Ken Iverson: Difference between revisions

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Carl Friedrich Gauss introduced the square bracket notation <math>[x]</math> in his third proof of quadratic reciprocity (1808).
Carl Friedrich Gauss introduced the square bracket notation <math>[x]</math> in his third proof of quadratic reciprocity (1808).
This remained the standard in mathematics until Iverson introduced the names "floor" and "ceiling" and the corresponding notations <math>\lfloor x\rfloor </math>  and <math>\lceil x \rceil </math> in his 1962 book ''A Programming Language''. This notation has gained widespread use in mathematics.
This remained the standard in mathematics until Iverson introduced the names "floor" and "ceiling" and the corresponding notations <math>\lfloor x\rfloor </math>  and <math>\lceil x \rceil </math> in his 1962 book ''A Programming Language''. The names and notations have gained widespread use in mathematics.


=== Iverson bracket ===
=== Iverson bracket ===

Revision as of 11:42, 10 December 2020

Ken Iverson in 1989

Kenneth Eugene Iverson (17 December 1920 – 19 October 2004) was a Canadian mathematician and computer scientist, noted for the development of APL. He was honored with the Turing Award in 1979 "for his pioneering effort in programming languages and mathematical notation resulting in what the computing field now knows as APL; for his contributions to the implementation of interactive systems, to educational uses of APL, and to programming language theory and practice".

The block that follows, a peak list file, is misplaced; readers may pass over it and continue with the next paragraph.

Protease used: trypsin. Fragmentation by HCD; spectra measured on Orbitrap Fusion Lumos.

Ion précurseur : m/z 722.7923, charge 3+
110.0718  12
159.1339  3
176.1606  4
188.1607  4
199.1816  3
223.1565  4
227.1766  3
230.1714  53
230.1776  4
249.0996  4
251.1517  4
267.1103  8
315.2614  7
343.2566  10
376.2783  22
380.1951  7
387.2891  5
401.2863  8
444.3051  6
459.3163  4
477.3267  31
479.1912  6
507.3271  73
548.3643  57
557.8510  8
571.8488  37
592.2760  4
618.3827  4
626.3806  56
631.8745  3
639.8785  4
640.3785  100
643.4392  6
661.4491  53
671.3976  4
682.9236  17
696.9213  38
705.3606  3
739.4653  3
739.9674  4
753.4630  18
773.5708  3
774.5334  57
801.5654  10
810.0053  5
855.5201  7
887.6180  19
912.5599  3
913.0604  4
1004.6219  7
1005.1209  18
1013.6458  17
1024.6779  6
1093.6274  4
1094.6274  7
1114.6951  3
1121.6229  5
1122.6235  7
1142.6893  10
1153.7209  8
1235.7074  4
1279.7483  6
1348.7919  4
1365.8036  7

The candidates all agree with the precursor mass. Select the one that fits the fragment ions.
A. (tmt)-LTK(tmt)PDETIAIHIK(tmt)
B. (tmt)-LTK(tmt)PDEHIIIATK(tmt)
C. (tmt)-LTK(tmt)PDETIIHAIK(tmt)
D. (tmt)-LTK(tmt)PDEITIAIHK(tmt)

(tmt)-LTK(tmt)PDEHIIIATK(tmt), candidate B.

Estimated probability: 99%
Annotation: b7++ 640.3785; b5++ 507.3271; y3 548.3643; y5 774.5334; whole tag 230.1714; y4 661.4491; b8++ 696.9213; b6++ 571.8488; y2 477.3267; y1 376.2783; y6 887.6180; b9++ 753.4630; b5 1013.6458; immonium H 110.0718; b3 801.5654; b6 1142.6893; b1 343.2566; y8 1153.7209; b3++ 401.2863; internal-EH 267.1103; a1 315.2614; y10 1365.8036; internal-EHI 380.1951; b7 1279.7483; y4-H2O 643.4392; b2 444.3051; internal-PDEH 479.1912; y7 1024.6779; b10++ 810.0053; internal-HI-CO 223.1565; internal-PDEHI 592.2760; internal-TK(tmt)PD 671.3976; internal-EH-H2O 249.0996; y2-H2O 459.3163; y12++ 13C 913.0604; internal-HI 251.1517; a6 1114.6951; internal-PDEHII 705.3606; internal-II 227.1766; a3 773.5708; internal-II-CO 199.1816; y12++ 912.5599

While teaching mathematics, Iverson developed an alternative mathematical notation and later described, in his book A Programming Language, how this could be used for instructing computers. It was based on this book that Larry Breed and Philip Abrams implemented the first interpreter, and it eventually was named A.P.L. acronymising the book title.

Contributions to traditional mathematics

Floor and Ceiling

Carl Friedrich Gauss introduced the square bracket notation in his third proof of quadratic reciprocity (1808). This remained the standard in mathematics until Iverson introduced the names "floor" and "ceiling" and the corresponding notations and in his 1962 book A Programming Language. The names and notations have gained widespread use in mathematics.

Iverson bracket

In mathematics, the Iverson bracket generalises the Kronecker delta. It converts any logical proposition into a number that is 1 if the proposition is satisfied, and 0 otherwise, and is generally written by putting the proposition inside square brackets:

where is a statement that can be true or false.

In the context of summation, the notation can be used to write any sum as an infinite sum without limits: If is any property of the integer ,

Note that by this convention, a summand must evaluate to 0 regardless of whether is defined. Likewise for products:

While the Iverson bracket was adopted into mainstream mathematics, it's use has not been very widespread. Donald Knuth has argued strongly for its wider use.

In APL, the Iverson bracket is implied in all logical propositions, for example 43 evaluates to 1 and 'hello''world' evaluates to 0.

Publications

SHARP APL Technical Notes

External links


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